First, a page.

Apolipoprotein A-I (apoA-I), the major protein component of high-density lipoprotein (HDL), regresses atherosclerosis in animals by several biological mechanisms. Elevated plasma levels of discoidal (pre-?) HDL particles, which are rich in apoA-I, protect against atherosclerosis and coronary heart disease in humans. Human apoA-I is comprised of 10 amphiphilic (or amphipathic) ?-helices (eight 22-mers and two 11-mers) that act together to bind lipids and engender a range of HDL particles. Interestingly, the 18-mer amphiphilic, class A, ?-helical peptide Ac-DWFKAFYDKVAEKFKEAF-NH2 (4F) can mimic many of apoA-I's functional properties. The dramatic difference between the apoA-I and 4F molecules raises important questions about structure vs. function in that we may wonder: (1) how a simple, isolated helix can function so well and (2) what would be the effect of incorporating multiple helices of this type into a single molecular entity. A principal aim of this proposal is to devise molecules with a multiplicity of amphiphilic ?-helices that are attached to a molecular scaffold, covering a range of 2-8 helical subunits systematically. We propose to design, synthesize, characterize, and explore novel chemical species that can mimic apoA-I. These nanomaterials, composed of a distinct scaffold bearing multiple, amphiphilic, class A ?-helical peptides, of appropriate dimensions in the size domain of native HDL (6-12 nm), will be physically characterized and biologically evaluated in vitro, alone and lipidated in the form of HDL-like nanoparticles (i.e. nanolipids). The structures of interest will constitute dimers, trimers, tetramers, hexamers, and octamers with linear and branched chain topologies. We plan to investigate these designer materials packaged with phospholipid, such as (R)-(+)-1-palmitoyl-2-oleoyl-sn-glycero-3-phosphocholine (POPC) or soy lecithin, in the form of recombinant HDL (rHDL) particles. Studies will be conducted on the self-assembled nanolipids in lipid-poor (discoidal) and lipid-rich (spherical) states, with and without cholesterol present, to gain insight into structure and function, in comparison with 4F and native apoA-I. We plan to assess the potential antiatherogenic properties of derived HDL-like nanodiscs via in vitro bioassays, such as HDL particle remodeling and cholesterol efflux from cells in culture. We plan to analyze our designer nanolipids for acquired protein components after their exposure to plasma by using proteomics techniques (e.g. MALDI-TOF MS). This lipidology research should provide valuable information on: (1) factors involved in nanolipid particle stabilization and morphology, (2) structure-function properties of nanolipid particles, and (3) protein-lipid association that is relevant to HDL. Our results may establish a platform for potential therapeutic agents to treat atherosclerosis by the regression of atherosclerotic plaque in vivo.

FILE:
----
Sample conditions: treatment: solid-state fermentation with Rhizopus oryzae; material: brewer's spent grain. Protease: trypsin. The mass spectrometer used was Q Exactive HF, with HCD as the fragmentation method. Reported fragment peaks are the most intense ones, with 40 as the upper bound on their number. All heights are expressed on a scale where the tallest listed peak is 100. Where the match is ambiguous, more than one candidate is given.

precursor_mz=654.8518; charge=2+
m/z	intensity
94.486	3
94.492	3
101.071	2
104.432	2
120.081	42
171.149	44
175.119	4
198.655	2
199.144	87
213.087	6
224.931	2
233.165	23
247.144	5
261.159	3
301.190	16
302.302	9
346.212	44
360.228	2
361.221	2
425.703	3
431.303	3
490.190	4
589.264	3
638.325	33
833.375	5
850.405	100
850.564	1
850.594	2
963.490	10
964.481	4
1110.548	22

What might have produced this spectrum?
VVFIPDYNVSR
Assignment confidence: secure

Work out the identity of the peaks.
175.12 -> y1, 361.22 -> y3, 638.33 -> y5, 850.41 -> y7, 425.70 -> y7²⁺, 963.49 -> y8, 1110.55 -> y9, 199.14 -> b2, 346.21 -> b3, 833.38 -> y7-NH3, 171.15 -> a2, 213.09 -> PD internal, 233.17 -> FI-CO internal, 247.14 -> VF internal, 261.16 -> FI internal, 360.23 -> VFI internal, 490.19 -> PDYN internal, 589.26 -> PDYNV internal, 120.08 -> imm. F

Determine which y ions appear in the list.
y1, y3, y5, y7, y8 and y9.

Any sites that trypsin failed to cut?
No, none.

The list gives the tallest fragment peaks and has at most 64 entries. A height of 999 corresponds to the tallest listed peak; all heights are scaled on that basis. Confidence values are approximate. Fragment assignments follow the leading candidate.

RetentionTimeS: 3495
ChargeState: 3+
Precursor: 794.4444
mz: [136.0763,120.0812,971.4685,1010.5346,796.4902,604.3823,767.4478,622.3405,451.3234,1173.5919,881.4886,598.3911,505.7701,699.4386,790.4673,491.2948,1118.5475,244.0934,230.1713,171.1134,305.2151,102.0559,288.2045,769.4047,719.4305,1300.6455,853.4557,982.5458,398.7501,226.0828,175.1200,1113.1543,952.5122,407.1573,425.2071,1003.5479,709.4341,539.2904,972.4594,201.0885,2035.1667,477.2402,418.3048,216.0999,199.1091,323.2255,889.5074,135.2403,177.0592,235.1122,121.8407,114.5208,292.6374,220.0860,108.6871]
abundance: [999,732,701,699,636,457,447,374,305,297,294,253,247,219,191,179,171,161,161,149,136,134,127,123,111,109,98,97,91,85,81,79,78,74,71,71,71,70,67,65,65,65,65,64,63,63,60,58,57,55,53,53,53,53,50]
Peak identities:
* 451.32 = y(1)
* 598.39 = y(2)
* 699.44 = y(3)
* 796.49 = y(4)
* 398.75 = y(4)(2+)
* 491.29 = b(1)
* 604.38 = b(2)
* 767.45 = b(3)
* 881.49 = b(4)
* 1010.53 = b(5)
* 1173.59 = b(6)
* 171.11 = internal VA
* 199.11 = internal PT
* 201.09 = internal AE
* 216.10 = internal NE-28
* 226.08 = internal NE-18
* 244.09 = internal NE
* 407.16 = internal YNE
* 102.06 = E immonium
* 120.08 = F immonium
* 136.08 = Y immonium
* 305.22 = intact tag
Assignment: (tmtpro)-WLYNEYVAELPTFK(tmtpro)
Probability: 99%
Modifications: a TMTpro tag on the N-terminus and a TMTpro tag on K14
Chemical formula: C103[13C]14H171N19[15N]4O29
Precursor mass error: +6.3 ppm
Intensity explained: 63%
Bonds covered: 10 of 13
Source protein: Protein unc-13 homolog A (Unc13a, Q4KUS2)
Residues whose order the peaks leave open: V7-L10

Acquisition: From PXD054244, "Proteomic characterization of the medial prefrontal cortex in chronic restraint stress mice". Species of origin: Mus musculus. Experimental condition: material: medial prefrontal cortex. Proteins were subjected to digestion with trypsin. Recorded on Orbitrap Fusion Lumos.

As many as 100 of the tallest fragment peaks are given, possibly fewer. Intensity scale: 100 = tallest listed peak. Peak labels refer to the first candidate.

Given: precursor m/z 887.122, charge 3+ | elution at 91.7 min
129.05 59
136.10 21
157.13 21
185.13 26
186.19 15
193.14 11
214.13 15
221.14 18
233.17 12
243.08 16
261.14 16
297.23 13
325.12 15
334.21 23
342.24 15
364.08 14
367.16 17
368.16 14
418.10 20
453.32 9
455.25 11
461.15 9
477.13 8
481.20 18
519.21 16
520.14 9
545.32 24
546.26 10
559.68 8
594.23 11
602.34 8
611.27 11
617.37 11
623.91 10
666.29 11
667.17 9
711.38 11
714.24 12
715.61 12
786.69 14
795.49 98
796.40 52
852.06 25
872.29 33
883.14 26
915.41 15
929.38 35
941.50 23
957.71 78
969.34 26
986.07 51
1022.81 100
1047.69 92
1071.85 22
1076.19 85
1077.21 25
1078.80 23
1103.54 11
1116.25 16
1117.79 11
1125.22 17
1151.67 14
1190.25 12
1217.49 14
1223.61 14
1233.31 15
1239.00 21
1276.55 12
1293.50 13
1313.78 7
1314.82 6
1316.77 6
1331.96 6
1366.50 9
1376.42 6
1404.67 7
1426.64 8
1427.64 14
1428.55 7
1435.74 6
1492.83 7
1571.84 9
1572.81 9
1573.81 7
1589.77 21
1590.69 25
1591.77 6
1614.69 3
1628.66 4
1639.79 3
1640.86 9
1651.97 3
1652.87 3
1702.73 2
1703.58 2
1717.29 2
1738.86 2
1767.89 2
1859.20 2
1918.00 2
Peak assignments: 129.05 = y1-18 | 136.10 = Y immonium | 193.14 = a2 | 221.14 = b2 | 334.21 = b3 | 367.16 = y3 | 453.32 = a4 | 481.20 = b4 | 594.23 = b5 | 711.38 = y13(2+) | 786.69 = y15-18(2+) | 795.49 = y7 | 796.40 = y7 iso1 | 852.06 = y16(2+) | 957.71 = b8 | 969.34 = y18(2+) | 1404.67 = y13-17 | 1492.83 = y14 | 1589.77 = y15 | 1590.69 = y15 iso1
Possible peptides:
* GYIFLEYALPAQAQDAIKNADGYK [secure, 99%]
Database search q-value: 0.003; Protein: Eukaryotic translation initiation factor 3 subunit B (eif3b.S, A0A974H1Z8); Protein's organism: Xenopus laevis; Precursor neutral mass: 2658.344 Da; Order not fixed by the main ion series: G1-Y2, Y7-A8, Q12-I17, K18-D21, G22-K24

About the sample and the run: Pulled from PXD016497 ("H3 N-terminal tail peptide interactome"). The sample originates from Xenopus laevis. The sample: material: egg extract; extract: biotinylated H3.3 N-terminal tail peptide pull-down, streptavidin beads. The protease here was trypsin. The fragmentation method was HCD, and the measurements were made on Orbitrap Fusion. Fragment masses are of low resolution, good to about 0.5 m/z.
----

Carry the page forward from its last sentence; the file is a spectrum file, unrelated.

In human studies, elevated plasma levels of apoA-I, the major protein in HDL, correlated inversely with the development of coronary heart disease. We propose to design, synthesize, and explore specific molecular entities that can mimic apoA-I. This project could provide a blueprint for new drugs to combat heart disease.
|Leman, Luke J; Maryanoff, Bruce E; Ghadiri, M Reza (2014) Molecules that mimic apolipoprotein A-I: potential agents for treating atherosclerosis. J Med Chem 57:2169-96|
|Zhao, Yannan; Black, Audrey S; Bonnet, David J et al. (2014) In vivo efficacy of HDL-like nanolipid particles containing multivalent peptide mimetics of apolipoprotein A-I. J Lipid Res 55:2053-63|
|Zhao, Yannan; Imura, Tomohiro; Leman, Luke J et al. (2013) Mimicry of high-density lipoprotein: functional peptide-lipid nanoparticles based on multivalent peptide constructs. J Am Chem Soc 135:13414-24|